PARLEYS CANYON — Driving up Parleys Canyon will soon be a little safer.

The Utah Department of Transportation on Friday started putting up wildlife fencing on westbound I-80 near Jeremy Ranch Golf and Country Club.

As the population increases near migration areas, vehicle-wildlife collisions are increasing.

Ralph Hottinger, president of Save People Save Wildlife, said so far this year he's seen "47 wildlife kills — with three elks, 19 moose, 24 deer and one cougar" in the area.

Hottinger said the group of nearby residents who want to see the number of vehicle-wildlife collisions reduced started tracking moose and deer kills four years ago.

“We show it’s a migratory area from the pond on the golf course to the pond at the Gargosa Tubing Hill,” he said. “It’s a natural place because they go there for water.”

The group started working with UDOT over the past nine months to get wildlife fencing in the area, Hottinger said. This year, Save People Save Wildlife raised close to $50,000. With that donation and $50,000 in department contingency funds, UDOT was able to fund the 1-mile stretch of fencing.

Friday morning, UDOT workers began constructing a 7-foot-8-inch fence along the north side of I-80 at Jeremy Ranch. When it's complete in about three weeks, the fence will stretch 1 mile to the west.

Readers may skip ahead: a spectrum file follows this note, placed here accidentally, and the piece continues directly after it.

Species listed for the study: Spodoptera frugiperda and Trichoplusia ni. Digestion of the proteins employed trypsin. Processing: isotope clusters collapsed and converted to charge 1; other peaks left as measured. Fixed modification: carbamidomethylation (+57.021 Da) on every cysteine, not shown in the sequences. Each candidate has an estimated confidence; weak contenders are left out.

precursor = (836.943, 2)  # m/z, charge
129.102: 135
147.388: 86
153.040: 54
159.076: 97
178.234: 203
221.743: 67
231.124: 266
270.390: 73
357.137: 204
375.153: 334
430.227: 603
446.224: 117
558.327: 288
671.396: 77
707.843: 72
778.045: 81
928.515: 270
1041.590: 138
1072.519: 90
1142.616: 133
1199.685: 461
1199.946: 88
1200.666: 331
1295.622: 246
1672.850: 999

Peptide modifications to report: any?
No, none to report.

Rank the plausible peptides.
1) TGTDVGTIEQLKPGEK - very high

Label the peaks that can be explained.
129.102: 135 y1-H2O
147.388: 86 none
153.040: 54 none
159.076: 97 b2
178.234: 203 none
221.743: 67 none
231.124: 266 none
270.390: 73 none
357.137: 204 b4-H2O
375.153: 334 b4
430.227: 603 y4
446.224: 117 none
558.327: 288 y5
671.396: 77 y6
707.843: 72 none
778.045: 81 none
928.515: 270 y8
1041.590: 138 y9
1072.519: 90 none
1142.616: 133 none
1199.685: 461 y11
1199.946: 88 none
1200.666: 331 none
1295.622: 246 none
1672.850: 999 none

“Nobody wants to see wildlife killed on our roads, and definitely nobody wants to see people injured or killed on our roads, so this is really a solution to that,” UDOT spokesman John Gleason said.

The fencing is expected to reduce the number of vehicle-wildlife collisions, but it won’t eliminate them, he said.

"It's not going to be a 100 percent foolproof solution. Animals can still get on our roads, but this should significantly reduce that concern,” Gleason said.

UDOT is working on a long-term solution, which includes building a wildlife crossing and installing enough wildlife fencing to stretch 3 miles in both directions on I-80 from Jeremy Ranch to Parleys Summit. Those projects are scheduled to start after funding becomes available in fall 2017.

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UDOT did a study in 2011 that pinpointed the hotspots for wildlife, Gleason said. Since that time, the department has been investing millions in reducing collisions that involve animals.

Crews put in an underpass on state Route 40 for animals to get from one side to the other, and a wider underpass is now in place on U.S. 189 near Deer Creek Reservoir.

Contributing: Viviane Vo-Duc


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